• Some upstreams assign their prereleases sortable numbers (that no other normal release will obtain). For example, sssd-1.8.0beta2.tar.gz is defined to be “1.7.92”. Use Version: 1.7.92.
  • Use “tilde versions”. The spec's Version: field may contain a tilde as a special marker that sorts before anything else, including the end-of-string, that is, "1.8~" < "1.8". This feature is available starting from rpm-4.10 (and was backported into openSUSE 12.2's rpm 4.9.1). Use: Version: 1.8.0~beta2. Tildes can be used multiple times, should it really become necessary.
  • For the final release, choose a version string that sorts after the upstream final but before any future release. (Choices are indeed limited.) Version: 1.8.0.beta2 for the prerelease, Version: 1.8.0.0 for the final. This relies on the property that RPM sorts A–Z before 0–9. As you have noticed, rpm does not bluntly sort by ASCII value, and so, this variant may not necessarily work with non-RPM systems, should you plan to build for them too using OBS.
  • For the prerelease, choose a version that sorts before the final but after any potential future releases in the series, and use it to prefix the actual version. Version: 1.7.99_1.8.0beta2 for the prerelease, Version: 1.8.0 for the final.
  • Bumping the Epoch: field. Note that openSUSE discourages and does not use epochs, one reason being that zypper can actually handle downgrades (unlike yum, presumably) with `zypper dup` and `zypper in`. In fact, Epoch is considered harmful, citing the Maximum RPM book:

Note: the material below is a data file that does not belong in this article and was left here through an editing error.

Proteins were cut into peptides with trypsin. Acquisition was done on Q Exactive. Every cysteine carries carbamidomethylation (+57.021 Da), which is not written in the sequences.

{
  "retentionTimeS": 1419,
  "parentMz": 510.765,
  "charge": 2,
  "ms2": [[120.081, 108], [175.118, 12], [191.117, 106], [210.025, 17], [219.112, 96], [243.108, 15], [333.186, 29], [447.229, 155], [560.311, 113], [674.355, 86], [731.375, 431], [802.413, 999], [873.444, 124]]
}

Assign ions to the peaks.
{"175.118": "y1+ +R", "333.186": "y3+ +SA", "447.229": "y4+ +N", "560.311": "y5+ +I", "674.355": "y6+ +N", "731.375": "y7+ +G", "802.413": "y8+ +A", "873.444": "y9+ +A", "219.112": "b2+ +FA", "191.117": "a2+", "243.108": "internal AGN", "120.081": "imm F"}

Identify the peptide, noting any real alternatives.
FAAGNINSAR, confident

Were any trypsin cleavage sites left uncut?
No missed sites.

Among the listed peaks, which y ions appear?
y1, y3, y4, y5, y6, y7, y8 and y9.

Solution Number 2: Just Say No! If you have the option between changing the software's version-numbering scheme, or using epoch numbers in RPM, please consider changing the version-numbering scheme. Chances are, if RPM can't figure it out, most of the people using your software can't, either.


Do not attempt to abuse the rpm Release: tag for version information either. It is the wrong field to convey this information, and the Open Build Service will by default overwrite Release: anyway with checkin and build counters.

Post-Release packages

By and large, post releases generally pose no problem because upstreams generally version them such that they follow final releases.

If upstream is using delimiters from the permitted character set, then just reuse that for the version string. Otherwise replace them by something permitted.

  • openssl-0.9.8p: Version: 0.9.8p
  • suse-11-GA1: Version: 11.GA1 # GA=General Availability

Again, letter strings that only have meaning to humans (like GA here) may need to be prefixed by something like a number that helps ordering them the way upstream intended if the natural order of A–Z is not sufficient. Assuming FUBAR comes after GA, then

  • suse-11-GA1: Version: 11+0.GA1
  • suse-11-FUBAR1: Version: 11+1.FUBAR1

would be a workable solution. You will notice '+' was chosen here by the wiki page editor instead of '.' as a delimiter here, for reason to avoid somewhat ambiguous versions (11.0.GA1 could either be interpreted as 11.0+GA1 or 11+0.GA1).

For prereleases to postreleases, simply use the tilde mechanism as described above (“openssl-0.9.6q~betaX”).